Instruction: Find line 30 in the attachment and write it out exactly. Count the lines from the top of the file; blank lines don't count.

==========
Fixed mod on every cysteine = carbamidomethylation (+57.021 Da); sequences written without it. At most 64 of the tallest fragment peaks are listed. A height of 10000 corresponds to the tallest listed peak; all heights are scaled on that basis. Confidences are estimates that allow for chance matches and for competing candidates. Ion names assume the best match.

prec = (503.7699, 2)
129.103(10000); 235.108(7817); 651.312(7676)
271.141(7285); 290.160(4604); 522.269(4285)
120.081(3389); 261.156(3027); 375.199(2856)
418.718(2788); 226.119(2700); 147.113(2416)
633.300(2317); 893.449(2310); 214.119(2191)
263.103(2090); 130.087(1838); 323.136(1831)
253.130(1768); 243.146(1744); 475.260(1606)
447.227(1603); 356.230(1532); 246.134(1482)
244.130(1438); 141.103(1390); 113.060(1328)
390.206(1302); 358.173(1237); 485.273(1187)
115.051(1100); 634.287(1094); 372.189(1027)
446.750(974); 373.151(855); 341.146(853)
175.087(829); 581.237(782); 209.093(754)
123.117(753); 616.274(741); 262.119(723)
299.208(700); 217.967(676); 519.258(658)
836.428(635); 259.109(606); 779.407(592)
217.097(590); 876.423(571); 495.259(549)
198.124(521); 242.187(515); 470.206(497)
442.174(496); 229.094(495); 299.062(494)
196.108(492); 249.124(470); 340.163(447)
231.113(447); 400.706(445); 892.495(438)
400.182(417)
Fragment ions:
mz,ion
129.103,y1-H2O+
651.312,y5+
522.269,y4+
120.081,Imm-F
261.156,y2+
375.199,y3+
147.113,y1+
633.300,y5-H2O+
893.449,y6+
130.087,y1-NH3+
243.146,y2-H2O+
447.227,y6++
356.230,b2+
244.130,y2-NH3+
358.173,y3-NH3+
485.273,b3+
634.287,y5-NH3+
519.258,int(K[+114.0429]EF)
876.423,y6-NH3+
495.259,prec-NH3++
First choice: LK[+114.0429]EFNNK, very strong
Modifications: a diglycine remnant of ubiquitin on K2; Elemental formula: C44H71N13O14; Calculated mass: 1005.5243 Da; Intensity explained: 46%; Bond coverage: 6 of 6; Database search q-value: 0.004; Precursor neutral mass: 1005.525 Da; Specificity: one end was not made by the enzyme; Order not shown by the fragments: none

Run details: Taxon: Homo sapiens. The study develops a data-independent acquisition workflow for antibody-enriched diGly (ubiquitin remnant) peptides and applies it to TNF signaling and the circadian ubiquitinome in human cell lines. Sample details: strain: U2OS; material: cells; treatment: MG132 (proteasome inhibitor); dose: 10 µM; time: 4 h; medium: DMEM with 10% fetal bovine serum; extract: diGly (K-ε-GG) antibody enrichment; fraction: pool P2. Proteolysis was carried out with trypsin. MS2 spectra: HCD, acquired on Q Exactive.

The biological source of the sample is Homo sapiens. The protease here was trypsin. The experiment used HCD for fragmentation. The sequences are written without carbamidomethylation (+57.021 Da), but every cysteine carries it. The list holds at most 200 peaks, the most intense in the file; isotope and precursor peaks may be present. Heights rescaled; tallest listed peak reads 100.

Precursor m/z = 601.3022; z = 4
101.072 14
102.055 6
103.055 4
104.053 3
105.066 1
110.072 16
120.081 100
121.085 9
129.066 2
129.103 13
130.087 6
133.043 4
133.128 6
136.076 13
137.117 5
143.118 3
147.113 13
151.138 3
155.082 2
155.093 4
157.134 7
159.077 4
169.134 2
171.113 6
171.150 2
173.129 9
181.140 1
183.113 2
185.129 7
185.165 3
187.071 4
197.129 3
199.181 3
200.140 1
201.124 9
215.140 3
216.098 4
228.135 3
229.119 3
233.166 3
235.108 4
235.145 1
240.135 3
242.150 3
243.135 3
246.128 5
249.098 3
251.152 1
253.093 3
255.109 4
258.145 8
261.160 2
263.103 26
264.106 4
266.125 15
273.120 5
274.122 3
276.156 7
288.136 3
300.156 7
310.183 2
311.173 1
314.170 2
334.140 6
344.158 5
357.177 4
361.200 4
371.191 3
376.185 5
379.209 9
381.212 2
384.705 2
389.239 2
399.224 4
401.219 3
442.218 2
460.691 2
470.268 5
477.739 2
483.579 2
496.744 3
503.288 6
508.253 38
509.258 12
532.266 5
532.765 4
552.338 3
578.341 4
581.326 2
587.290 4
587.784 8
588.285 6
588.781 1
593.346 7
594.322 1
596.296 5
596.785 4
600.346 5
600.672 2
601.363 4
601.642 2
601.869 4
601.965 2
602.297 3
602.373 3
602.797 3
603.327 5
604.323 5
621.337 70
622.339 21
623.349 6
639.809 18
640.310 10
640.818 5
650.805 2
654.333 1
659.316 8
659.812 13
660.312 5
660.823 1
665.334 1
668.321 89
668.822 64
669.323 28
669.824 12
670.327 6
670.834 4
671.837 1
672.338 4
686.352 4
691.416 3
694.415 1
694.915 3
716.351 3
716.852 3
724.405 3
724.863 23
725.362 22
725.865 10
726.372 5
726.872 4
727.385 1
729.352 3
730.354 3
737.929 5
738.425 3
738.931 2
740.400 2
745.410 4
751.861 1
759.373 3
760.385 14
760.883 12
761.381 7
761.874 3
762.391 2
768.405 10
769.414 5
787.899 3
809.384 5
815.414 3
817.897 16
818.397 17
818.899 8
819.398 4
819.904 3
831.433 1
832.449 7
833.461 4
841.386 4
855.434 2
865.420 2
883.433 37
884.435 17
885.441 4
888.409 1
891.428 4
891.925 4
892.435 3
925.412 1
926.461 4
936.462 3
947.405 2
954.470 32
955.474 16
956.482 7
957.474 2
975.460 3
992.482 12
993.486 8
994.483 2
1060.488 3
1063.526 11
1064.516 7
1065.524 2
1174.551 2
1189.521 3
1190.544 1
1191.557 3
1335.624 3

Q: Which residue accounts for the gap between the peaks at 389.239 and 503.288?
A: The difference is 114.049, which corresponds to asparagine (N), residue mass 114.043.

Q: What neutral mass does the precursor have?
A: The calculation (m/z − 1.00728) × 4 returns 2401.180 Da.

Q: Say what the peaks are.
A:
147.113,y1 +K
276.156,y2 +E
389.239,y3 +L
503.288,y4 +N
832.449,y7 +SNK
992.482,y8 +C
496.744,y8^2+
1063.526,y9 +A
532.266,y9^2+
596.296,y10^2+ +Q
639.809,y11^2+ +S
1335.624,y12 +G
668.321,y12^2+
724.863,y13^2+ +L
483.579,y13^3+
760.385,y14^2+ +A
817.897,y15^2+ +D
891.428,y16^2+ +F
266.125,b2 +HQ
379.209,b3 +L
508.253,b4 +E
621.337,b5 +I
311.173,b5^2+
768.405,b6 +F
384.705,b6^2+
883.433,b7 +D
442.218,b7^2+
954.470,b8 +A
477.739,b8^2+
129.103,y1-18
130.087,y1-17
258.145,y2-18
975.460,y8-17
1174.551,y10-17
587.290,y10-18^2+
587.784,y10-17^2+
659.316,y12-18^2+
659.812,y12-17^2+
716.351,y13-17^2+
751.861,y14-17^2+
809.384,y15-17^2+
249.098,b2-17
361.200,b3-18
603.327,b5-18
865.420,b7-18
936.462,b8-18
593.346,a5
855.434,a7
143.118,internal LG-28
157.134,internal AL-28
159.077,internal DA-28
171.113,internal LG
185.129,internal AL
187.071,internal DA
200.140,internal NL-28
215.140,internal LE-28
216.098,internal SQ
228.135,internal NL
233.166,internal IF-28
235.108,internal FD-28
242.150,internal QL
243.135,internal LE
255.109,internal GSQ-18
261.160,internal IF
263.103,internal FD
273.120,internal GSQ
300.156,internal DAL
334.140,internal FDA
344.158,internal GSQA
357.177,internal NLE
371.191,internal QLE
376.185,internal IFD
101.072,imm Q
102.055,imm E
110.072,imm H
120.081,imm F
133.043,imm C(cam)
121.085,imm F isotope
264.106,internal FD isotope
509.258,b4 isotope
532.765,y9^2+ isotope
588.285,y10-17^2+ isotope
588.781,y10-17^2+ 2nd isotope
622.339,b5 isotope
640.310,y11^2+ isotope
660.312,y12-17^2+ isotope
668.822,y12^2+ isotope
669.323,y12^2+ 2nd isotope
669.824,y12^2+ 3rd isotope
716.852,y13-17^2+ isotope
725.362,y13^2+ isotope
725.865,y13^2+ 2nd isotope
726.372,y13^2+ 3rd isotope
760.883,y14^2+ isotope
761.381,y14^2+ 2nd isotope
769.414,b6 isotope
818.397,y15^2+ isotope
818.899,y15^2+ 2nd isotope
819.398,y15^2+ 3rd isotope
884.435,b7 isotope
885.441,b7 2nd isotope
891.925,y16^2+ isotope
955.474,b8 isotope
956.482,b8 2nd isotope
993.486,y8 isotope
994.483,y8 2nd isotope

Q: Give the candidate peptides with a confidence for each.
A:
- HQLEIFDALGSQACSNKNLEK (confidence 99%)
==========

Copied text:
120.081,Imm-F